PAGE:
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Are You Actually Using Reef Safe Sunscreen?

Updated: Aug 12, 2022

Using reef safe sunscreen is one of the few things you can do to make a small difference is helping our oceans. Chemicals in certain sunscreens can cause stress on corals which leads to the loss of healthy corals and therefore coral reef ecosystems. Are you sure what you’re using is actually reef safe sunscreen? You might surprised that sometimes labels may not tell the whole story.


The Importance of Coral Reefs

Coral reefs are extremely important to both the health of the ocean and the planet. Reefs provide important habitat structure for an abundance of species, protection from storms and waves to coastal areas, resources for medical advancement, and economic value. It is vital we protect these valuable ecosystems.

Biodiversity & Habitat

Although coral reefs only cover approximately 1% of the earth surface (2% of the ocean floor), they are responsible for supporting almost a quarter of all ocean life. (Smithsonian, 2018). Reefs are extremely diverse ecosystems that provide both habitat, food, and nurseries for a huge variety of wildlife.


Coastal Protection

Coral Reefs are responsible for protecting coastlines from wave energy that may cause erosion and damage. Without the protection provided by reefs cities, communities, and beaches/islands would be destroyed from powerful ocean energy created by storm systems. Reefs protect the people, but also the economies of areas that would otherwise spend billions in storm damage repair every year.

Medicinal Resource

Chemical compounds isolated from coral reefs for human use in medicine are extremely valuable. More than half of new drugs being researched for cancer treatment are focused on resources from marine organisms. (Coral Reef Alliance, 2021). Scientists have already found compounds from corals useful in developing medicines to treat ulcers, leukemia, cardiovascular diseases, lymphoma, skin cancer and inflammation.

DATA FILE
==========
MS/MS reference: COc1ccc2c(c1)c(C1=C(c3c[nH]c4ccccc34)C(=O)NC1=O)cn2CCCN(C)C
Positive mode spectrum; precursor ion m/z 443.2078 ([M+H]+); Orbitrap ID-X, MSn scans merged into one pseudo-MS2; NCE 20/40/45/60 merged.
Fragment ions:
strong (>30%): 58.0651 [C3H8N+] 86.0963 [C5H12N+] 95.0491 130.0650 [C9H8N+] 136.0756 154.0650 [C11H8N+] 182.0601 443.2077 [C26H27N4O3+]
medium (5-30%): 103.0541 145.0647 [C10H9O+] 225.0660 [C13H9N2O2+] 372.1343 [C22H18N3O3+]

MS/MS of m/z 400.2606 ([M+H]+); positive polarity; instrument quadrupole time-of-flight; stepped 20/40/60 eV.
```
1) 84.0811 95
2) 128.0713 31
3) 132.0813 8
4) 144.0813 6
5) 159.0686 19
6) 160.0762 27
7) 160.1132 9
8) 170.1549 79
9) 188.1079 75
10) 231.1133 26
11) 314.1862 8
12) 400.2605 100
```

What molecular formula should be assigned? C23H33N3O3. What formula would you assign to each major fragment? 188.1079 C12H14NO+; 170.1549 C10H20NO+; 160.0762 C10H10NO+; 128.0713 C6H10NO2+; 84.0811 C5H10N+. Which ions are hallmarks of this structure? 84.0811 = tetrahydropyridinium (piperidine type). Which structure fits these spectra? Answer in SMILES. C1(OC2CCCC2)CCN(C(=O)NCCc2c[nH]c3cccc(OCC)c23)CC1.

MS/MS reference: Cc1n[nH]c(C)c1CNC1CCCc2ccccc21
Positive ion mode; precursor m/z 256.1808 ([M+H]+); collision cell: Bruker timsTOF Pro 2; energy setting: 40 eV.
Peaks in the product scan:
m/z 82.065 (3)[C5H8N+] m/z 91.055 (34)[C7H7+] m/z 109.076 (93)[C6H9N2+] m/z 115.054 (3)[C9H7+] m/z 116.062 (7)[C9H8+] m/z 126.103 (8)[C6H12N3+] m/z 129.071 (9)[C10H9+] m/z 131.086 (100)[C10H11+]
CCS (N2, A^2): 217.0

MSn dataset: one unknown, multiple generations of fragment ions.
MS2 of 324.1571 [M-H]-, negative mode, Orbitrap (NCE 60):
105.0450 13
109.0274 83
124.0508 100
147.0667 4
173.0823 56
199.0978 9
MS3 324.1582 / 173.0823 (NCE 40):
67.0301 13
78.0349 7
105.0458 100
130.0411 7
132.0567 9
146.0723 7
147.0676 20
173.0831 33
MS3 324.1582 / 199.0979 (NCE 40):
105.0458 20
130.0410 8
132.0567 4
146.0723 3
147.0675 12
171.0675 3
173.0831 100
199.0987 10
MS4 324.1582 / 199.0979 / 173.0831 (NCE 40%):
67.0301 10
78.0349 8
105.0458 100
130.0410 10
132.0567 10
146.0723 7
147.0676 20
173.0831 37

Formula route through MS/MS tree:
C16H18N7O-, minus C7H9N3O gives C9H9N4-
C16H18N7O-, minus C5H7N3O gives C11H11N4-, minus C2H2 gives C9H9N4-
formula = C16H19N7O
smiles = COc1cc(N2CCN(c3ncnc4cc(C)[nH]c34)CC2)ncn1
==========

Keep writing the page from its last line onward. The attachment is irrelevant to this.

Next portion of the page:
Economic Value From Tourism

Ecotourism is becoming increasingly popular and the economic value of coral reef based tourism is insurmountable. Coral reefs not only have indirect economic effects from other benefits provided by reefs, ecotourism has been given huge monetary values. For example, in 2002 direct economic benefits from coral reefs were valued at $360 million a year. (Cesar and van Beukering, 2004).

Why Do We Want Our Sunscreen to Be Reef Safe?


Certain sunscreen chemicals can cause bleaching events in corals where they dispel their zooxanthellae. Without the zooxanthellae they are unable to photosynthesize and therefore feed themselves. Coral bleaching is just a first step in the process of the loss of coral reefs. Without corals all of the above benefits disappear. By using actual reef safe sunscreen you can help in reducing stress on coral reefs.

Reef safe sunscreen is defined as sunscreens that do not include certain UVB blocking chemicals which are known to cause coral bleaching events. The only two chemicals in sunscreen that are actually reef safe are Titanium dioxide and Zinc oxide.

Mislabeling of “Reef Safe”

Unfortunately, companies and legislation have defined reef safe by chemical, not by if the sunscreen itself is actually reef safe. According to most guidelines a product can be labeled as “reef safe” if it excludes the chemical Oxybenzone or Octinoxate. However, these chemicals are not the only ones that can cause stress on corals.

Be sure to check your sunscreen products. You want to use sunscreens which only include either Zinc oxide or Titanium dioxide. Anything else is technically not actually reef safe.

Learn about What You Can Do To Stop Climate Change here.

Learn how to reduce your plastic use here.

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